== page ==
Intellectual Property Policy Reform

Intellectual Property Policy Reform

Fostering Innovation and Development

Edited by Christopher Arup and William van Caenegem

This state-of-the-art study argues that reforms to intellectual property (IP) should be based on the ways IP is interacting with new technologies, business models, work patterns and social mores. It identifies emerging IP reform proposals and experiments, indicating first how more rigor and independence can be built into the grant of IP rights so that genuine innovations are recognized. The original contributions then show how IP rights can be utilised, through open source licensing systems and private transfers, to disseminate knowledge. Reforms are recommended. The discussion takes in patents, copyright, trade secrets and relational obligations, considering the design of legislative directives, default principles, administrative practices, contractual terms and licence specifications.

Chapter 2: Why Patents Need Reform, and Some Suggestions for It

William Kingston

Subjects: law - academic, intellectual property law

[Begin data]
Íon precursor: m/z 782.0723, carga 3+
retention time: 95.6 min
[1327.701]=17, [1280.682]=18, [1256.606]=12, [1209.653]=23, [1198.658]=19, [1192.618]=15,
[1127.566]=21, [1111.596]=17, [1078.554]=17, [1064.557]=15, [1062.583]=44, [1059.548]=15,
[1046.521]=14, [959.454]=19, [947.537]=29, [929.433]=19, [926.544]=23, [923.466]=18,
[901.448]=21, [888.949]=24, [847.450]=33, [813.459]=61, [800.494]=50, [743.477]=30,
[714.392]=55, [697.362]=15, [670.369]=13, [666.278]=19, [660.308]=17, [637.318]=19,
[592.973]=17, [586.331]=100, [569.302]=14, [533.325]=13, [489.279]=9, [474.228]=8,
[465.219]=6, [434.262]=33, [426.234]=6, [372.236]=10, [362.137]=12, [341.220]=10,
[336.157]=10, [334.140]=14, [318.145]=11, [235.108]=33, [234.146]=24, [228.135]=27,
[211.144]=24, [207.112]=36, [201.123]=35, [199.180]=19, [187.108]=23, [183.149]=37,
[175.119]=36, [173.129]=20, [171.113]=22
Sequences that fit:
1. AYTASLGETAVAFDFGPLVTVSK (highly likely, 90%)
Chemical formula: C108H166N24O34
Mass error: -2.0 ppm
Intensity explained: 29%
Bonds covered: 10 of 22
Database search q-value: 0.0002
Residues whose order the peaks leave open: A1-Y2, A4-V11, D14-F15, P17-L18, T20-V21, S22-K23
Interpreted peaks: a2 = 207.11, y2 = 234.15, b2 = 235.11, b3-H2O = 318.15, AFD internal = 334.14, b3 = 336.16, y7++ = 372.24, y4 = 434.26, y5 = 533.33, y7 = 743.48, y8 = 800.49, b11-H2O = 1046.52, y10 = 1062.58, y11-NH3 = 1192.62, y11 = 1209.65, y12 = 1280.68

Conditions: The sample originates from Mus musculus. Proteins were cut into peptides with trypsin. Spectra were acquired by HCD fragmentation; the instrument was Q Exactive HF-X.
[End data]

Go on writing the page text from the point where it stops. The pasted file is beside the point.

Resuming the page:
William Kingston There is an emerging consensus amongst users and students of the patent system that it is not performing as it ought to, and that this performance is getting worse. A recent comprehensive analysis of a large number of US empirical investigations concluded that: The performance of the United States patent system deteriorated markedly during the 1990s as the private costs of patent litigation soared. By the late 1990s, the risk of patent litigation for public firms outside of the chemical and pharmaceutical industries exceeded the profits derived from patents. This implies that patents likely provided a net disincentive for innovation for the firms who fund the lion’s share of industrial R&D, that is, patents tax R&D. (Bessen and Meurer 2008, p. 144) And since most other countries, as will be seen below, have replicated the US system, it is a reasonable assumption that this pattern is also the global one. The simple reason why this has happened is that it is nobody’s business to see that patents work properly. Consequently, they have been shaped by the interests of those who could benefit from them, rather than from any vision of the public good. The subtitle of the book from which the above quotation is taken is ‘How Judges, Bureaucrats and Lawyers Put Innovators at Risk’. I. INVESTMENT IN INNOVATION Economic innovation depends upon investment, partly under uncertainty and partly under risk, which is uncertainty quantified. Investment under uncertainty can never be rational at all, and investment...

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